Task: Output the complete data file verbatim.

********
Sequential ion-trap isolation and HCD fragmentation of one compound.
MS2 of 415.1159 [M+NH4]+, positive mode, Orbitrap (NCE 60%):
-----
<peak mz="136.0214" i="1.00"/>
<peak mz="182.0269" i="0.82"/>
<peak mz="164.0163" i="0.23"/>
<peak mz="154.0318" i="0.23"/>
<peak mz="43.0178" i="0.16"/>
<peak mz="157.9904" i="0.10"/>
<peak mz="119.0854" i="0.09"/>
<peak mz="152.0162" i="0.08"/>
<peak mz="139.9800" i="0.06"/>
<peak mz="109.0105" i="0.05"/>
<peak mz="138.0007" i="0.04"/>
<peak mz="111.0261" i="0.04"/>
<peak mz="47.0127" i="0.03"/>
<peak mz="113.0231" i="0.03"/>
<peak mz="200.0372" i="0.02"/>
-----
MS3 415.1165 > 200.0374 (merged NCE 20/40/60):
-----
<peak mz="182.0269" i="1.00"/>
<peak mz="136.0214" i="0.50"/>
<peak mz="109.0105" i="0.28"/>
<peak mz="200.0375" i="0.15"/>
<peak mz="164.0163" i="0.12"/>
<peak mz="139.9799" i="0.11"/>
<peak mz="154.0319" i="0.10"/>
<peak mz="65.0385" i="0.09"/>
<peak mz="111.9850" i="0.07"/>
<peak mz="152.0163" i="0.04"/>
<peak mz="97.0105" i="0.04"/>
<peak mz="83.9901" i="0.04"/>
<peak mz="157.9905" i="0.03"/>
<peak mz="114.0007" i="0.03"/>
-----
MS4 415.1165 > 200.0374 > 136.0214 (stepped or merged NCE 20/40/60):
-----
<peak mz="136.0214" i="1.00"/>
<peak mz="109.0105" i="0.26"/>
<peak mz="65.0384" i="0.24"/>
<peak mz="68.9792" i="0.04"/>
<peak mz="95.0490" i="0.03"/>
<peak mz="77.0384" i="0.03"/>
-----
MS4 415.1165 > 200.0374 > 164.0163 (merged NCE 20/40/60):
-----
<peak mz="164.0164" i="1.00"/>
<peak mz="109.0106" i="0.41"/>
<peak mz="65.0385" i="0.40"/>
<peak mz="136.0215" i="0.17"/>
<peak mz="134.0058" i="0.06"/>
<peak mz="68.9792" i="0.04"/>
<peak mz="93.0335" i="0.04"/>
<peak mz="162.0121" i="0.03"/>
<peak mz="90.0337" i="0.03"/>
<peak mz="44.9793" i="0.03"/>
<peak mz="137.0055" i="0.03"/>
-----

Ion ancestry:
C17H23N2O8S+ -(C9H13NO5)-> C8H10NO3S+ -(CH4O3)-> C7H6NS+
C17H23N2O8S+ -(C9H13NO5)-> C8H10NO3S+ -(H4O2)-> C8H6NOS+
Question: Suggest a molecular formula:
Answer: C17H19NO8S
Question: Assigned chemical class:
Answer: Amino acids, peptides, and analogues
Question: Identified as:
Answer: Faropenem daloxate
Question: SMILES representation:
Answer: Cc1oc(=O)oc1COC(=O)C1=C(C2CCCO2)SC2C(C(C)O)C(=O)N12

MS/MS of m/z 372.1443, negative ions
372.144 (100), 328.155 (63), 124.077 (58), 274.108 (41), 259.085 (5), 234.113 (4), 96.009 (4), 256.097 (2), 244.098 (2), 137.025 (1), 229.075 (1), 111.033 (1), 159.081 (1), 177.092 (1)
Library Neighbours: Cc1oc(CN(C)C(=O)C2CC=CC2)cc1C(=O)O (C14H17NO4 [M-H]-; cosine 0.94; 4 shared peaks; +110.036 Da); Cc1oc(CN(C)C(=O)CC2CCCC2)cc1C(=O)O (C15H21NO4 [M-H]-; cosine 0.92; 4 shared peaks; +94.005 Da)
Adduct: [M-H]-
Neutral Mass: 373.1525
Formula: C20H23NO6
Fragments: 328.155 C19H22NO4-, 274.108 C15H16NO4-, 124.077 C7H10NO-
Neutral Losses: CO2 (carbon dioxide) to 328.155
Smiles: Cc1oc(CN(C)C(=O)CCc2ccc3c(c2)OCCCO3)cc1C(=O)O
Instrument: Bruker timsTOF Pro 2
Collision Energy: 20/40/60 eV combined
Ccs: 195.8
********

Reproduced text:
Sequential ion-trap isolation and HCD fragmentation of one compound.
MS2 of 415.1159 [M+NH4]+, positive mode, Orbitrap (NCE 60%):
-----
<peak mz="136.0214" i="1.00"/>
<peak mz="182.0269" i="0.82"/>
<peak mz="164.0163" i="0.23"/>
<peak mz="154.0318" i="0.23"/>
<peak mz="43.0178" i="0.16"/>
<peak mz="157.9904" i="0.10"/>
<peak mz="119.0854" i="0.09"/>
<peak mz="152.0162" i="0.08"/>
<peak mz="139.9800" i="0.06"/>
<peak mz="109.0105" i="0.05"/>
<peak mz="138.0007" i="0.04"/>
<peak mz="111.0261" i="0.04"/>
<peak mz="47.0127" i="0.03"/>
<peak mz="113.0231" i="0.03"/>
<peak mz="200.0372" i="0.02"/>
-----
MS3 415.1165 > 200.0374 (merged NCE 20/40/60):
-----
<peak mz="182.0269" i="1.00"/>
<peak mz="136.0214" i="0.50"/>
<peak mz="109.0105" i="0.28"/>
<peak mz="200.0375" i="0.15"/>
<peak mz="164.0163" i="0.12"/>
<peak mz="139.9799" i="0.11"/>
<peak mz="154.0319" i="0.10"/>
<peak mz="65.0385" i="0.09"/>
<peak mz="111.9850" i="0.07"/>
<peak mz="152.0163" i="0.04"/>
<peak mz="97.0105" i="0.04"/>
<peak mz="83.9901" i="0.04"/>
<peak mz="157.9905" i="0.03"/>
<peak mz="114.0007" i="0.03"/>
-----
MS4 415.1165 > 200.0374 > 136.0214 (stepped or merged NCE 20/40/60):
-----
<peak mz="136.0214" i="1.00"/>
<peak mz="109.0105" i="0.26"/>
<peak mz="65.0384" i="0.24"/>
<peak mz="68.9792" i="0.04"/>
<peak mz="95.0490" i="0.03"/>
<peak mz="77.0384" i="0.03"/>
-----
MS4 415.1165 > 200.0374 > 164.0163 (merged NCE 20/40/60):
-----
<peak mz="164.0164" i="1.00"/>
<peak mz="109.0106" i="0.41"/>
<peak mz="65.0385" i="0.40"/>
<peak mz="136.0215" i="0.17"/>
<peak mz="134.0058" i="0.06"/>
<peak mz="68.9792" i="0.04"/>
<peak mz="93.0335" i="0.04"/>
<peak mz="162.0121" i="0.03"/>
<peak mz="90.0337" i="0.03"/>
<peak mz="44.9793" i="0.03"/>
<peak mz="137.0055" i="0.03"/>
-----

Ion ancestry:
C17H23N2O8S+ -(C9H13NO5)-> C8H10NO3S+ -(CH4O3)-> C7H6NS+
C17H23N2O8S+ -(C9H13NO5)-> C8H10NO3S+ -(H4O2)-> C8H6NOS+
Question: Suggest a molecular formula:
Answer: C17H19NO8S
Question: Assigned chemical class:
Answer: Amino acids, peptides, and analogues
Question: Identified as:
Answer: Faropenem daloxate
Question: SMILES representation:
Answer: Cc1oc(=O)oc1COC(=O)C1=C(C2CCCO2)SC2C(C(C)O)C(=O)N12

MS/MS of m/z 372.1443, negative ions
372.144 (100), 328.155 (63), 124.077 (58), 274.108 (41), 259.085 (5), 234.113 (4), 96.009 (4), 256.097 (2), 244.098 (2), 137.025 (1), 229.075 (1), 111.033 (1), 159.081 (1), 177.092 (1)
Library Neighbours: Cc1oc(CN(C)C(=O)C2CC=CC2)cc1C(=O)O (C14H17NO4 [M-H]-; cosine 0.94; 4 shared peaks; +110.036 Da); Cc1oc(CN(C)C(=O)CC2CCCC2)cc1C(=O)O (C15H21NO4 [M-H]-; cosine 0.92; 4 shared peaks; +94.005 Da)
Adduct: [M-H]-
Neutral Mass: 373.1525
Formula: C20H23NO6
Fragments: 328.155 C19H22NO4-, 274.108 C15H16NO4-, 124.077 C7H10NO-
Neutral Losses: CO2 (carbon dioxide) to 328.155
Smiles: Cc1oc(CN(C)C(=O)CCc2ccc3c(c2)OCCCO3)cc1C(=O)O
Instrument: Bruker timsTOF Pro 2
Collision Energy: 20/40/60 eV combined
Ccs: 195.8